Joe McCulloch has your weekly guide to the best-sounding new comics out in stores this week (spotlight picks from Lynda Barry and Régis Loisel), but starts things off by looking at a fairly obscure collection from Blutch:
This too is part of the character of the work - I'd argue more prominently so than Blutch's carefully parceled marshaling of sonic lines. No, the Jazzman strips are often jokes, and this is an old-but-good one: the too-cool yé-yé singer is unmoved by booze, smoke and sex, but throw on some Duke Ellington and he is open-mouthed and post-coitally limp. It's like a Carl Barks gag page, though Blutch takes different strips in different tonal directions. A horn player is seen beating a woman bloody, then rolling out to the club to reduce the audience to tears. A black superstar basks in the public adulation of Paris, only to spy provincial women grimacing at him behind his back. A promoter lazes through a parade of sub-par players, only to perk up at the sound of truly great playing, then scowl and storm away upon discovering the musician is a woman. Lee Morgan is shot dead by his lover, prompting a bassist to kiss his long-suffering wife. A harried woman in a nightgown, cleaning up after her unconscious husband, stares at a shirtless man practicing in a window across the way, and she lays down satisfied.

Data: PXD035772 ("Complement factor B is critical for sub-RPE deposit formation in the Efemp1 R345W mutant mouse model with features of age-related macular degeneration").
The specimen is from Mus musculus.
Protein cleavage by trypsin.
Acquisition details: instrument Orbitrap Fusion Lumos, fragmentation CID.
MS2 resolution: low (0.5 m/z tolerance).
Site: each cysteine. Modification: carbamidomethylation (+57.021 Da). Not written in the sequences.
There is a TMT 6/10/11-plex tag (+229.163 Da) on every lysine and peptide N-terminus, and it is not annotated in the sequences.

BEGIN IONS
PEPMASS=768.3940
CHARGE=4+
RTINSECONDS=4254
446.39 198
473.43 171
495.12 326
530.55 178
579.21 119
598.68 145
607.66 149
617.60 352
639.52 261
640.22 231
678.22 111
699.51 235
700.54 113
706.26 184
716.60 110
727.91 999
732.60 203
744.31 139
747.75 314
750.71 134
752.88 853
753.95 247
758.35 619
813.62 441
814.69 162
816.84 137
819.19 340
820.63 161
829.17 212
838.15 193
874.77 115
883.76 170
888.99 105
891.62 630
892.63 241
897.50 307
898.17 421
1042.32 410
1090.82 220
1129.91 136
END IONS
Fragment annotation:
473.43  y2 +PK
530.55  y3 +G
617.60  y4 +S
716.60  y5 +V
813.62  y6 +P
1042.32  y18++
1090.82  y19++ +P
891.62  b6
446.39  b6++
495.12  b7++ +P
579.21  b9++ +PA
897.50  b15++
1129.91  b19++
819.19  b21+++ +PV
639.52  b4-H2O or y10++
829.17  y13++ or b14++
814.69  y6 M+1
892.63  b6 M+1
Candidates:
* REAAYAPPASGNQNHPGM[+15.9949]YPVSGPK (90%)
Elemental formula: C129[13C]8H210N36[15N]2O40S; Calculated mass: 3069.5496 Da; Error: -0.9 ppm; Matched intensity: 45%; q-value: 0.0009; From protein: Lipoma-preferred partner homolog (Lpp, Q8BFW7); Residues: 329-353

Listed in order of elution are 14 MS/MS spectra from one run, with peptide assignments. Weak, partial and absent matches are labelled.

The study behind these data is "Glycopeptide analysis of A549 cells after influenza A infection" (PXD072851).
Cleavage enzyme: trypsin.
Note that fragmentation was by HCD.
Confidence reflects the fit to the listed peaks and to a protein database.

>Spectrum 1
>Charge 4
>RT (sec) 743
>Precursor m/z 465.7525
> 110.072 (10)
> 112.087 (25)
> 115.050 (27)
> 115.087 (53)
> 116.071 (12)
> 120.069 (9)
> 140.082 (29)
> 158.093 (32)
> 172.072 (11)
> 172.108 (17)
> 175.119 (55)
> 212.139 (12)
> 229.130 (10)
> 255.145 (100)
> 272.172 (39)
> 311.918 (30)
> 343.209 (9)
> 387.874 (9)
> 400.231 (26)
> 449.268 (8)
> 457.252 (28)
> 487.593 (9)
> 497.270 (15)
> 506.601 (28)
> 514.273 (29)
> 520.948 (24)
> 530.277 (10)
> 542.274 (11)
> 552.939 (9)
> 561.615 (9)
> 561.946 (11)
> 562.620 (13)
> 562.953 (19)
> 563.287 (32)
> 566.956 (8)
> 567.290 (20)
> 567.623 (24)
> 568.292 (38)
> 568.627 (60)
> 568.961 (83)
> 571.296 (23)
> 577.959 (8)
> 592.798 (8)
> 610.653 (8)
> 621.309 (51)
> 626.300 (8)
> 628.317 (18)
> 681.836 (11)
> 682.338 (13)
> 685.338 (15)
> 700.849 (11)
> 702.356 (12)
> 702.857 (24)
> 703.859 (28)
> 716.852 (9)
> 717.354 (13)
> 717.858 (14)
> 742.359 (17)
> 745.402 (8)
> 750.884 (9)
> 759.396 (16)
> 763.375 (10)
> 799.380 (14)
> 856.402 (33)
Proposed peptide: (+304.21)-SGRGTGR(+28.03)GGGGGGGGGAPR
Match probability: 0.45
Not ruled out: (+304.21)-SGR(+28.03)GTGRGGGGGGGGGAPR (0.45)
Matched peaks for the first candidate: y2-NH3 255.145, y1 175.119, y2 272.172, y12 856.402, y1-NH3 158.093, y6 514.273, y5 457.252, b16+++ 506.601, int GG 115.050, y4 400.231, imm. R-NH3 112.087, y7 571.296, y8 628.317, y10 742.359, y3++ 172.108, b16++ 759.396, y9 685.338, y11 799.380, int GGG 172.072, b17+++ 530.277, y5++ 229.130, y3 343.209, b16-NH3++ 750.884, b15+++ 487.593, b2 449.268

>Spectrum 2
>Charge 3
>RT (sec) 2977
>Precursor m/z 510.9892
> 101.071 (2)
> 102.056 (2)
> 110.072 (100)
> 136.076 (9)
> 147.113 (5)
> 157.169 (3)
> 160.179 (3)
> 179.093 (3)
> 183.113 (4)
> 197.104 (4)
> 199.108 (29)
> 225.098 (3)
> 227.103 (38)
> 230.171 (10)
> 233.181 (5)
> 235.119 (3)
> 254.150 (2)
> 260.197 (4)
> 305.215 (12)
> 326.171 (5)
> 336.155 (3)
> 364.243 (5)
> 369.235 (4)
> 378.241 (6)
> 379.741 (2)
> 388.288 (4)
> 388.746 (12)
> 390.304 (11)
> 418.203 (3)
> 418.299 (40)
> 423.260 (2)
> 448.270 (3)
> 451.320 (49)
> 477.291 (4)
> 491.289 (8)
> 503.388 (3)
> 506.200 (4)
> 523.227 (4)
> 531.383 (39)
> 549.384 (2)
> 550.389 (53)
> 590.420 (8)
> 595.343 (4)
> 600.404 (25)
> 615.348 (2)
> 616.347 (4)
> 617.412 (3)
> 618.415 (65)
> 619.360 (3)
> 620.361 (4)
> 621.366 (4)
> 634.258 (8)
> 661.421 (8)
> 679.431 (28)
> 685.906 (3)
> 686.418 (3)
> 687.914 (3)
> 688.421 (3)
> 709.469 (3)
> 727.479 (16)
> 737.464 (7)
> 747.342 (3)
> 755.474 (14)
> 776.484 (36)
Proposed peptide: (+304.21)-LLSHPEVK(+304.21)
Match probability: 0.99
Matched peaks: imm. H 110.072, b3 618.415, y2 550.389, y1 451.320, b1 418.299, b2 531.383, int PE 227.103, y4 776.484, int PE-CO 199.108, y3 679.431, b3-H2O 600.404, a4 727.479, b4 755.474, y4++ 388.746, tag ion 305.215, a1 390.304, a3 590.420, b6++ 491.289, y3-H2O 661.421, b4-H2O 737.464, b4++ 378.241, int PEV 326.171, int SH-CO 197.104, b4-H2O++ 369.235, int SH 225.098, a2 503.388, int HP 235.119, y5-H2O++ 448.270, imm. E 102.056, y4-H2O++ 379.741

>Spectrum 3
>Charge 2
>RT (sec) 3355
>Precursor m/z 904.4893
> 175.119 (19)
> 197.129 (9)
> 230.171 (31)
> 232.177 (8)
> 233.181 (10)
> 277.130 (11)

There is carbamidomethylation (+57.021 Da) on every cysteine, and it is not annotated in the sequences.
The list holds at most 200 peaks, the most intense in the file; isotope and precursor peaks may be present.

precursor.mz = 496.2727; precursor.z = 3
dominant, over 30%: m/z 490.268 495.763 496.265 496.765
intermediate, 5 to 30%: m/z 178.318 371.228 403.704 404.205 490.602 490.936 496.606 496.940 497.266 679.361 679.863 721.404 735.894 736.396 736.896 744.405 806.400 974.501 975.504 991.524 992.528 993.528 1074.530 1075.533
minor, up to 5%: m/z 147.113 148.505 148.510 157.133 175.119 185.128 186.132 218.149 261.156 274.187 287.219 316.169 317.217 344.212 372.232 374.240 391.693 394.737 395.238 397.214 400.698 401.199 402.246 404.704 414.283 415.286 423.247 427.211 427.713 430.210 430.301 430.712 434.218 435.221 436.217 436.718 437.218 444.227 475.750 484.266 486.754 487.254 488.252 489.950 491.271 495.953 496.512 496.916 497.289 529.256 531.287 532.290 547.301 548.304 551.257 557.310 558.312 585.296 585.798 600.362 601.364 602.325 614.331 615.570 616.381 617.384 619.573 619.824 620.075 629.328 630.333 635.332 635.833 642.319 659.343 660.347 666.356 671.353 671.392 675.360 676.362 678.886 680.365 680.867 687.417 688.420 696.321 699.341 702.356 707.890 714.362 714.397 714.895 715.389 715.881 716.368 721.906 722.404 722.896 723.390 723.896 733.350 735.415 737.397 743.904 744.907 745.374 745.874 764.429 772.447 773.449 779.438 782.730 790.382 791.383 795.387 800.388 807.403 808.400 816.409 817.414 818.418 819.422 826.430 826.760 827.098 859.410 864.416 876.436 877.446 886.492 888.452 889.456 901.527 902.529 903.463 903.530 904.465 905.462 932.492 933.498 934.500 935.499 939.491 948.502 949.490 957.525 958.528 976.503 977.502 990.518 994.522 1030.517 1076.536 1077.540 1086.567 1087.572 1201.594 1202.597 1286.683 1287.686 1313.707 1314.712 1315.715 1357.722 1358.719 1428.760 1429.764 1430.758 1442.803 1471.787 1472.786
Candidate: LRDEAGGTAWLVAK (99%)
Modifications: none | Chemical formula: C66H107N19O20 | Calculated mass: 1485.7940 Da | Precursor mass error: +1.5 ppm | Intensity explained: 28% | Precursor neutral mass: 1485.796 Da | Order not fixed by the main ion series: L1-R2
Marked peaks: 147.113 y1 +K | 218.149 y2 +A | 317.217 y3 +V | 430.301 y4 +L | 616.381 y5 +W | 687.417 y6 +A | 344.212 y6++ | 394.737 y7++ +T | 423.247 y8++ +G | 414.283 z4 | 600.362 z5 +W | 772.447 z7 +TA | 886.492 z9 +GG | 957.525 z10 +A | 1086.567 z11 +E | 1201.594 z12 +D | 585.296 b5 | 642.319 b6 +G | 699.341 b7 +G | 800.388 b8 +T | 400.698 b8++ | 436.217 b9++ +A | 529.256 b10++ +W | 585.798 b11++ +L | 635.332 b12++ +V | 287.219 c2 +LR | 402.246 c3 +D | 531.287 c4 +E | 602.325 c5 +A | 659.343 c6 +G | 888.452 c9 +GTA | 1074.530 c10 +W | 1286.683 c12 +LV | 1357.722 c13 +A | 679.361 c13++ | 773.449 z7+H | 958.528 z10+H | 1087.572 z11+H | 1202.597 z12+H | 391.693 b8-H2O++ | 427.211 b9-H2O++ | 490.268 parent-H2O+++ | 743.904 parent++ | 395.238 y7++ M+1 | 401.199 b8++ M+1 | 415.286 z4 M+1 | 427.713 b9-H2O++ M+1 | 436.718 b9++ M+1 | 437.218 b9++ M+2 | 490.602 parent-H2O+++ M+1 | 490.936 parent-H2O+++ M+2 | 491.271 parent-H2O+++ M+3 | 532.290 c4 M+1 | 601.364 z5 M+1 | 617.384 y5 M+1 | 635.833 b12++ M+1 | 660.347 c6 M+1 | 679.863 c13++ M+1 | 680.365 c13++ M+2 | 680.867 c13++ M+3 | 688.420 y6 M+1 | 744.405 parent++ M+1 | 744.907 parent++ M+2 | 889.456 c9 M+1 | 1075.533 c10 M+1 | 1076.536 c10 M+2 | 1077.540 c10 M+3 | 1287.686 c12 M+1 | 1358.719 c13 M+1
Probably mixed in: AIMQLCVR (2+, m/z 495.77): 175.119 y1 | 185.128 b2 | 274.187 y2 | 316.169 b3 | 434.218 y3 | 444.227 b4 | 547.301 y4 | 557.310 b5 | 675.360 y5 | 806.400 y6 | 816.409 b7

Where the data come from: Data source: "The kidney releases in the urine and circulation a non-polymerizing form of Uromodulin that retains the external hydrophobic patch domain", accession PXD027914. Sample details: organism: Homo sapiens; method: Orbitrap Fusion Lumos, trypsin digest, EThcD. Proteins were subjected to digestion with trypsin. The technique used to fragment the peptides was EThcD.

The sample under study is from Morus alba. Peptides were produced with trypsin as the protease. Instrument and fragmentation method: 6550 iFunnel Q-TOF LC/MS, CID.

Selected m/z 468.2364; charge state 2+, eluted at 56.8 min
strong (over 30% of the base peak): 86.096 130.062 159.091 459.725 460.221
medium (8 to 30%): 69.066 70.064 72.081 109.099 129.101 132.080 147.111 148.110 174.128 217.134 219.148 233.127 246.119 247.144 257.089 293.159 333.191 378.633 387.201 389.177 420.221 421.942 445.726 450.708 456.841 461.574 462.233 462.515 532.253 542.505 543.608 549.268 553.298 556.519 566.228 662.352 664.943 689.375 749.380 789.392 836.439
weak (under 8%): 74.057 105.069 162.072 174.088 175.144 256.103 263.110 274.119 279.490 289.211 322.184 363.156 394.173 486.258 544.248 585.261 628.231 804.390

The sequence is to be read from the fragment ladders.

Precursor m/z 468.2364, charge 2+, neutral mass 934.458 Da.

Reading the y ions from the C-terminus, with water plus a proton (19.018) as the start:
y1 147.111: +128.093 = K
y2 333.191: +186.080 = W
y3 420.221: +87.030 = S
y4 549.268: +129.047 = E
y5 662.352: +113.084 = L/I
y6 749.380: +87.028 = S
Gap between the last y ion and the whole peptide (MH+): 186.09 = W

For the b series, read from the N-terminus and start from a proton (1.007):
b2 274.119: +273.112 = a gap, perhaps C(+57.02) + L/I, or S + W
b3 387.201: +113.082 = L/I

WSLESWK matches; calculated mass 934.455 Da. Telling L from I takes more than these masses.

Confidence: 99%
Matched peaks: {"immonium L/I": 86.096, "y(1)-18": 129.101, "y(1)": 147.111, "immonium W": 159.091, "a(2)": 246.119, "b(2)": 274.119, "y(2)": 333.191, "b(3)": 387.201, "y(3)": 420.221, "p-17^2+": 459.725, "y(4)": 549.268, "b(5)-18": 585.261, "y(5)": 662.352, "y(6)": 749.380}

—Interviews & Profiles. Michael Cavna talks to Flemming Rose, the Danish newspaper editor who commissioned the most controversial cartoons about Islam of all time. Rose has a new book coming out.
Andrice Arp has ten questions for Simon Hanselmann.
—News. The third annual British Comics Awards were announced, with Isabel Greenberg taking Best Book, and Posy Simmonds making it into the Hall of Fame.
—Misc. Richard McGuire did the cover for the latest New Yorker in the style of Here.
Add W. C. Fields to the list of wannabe cartoonists.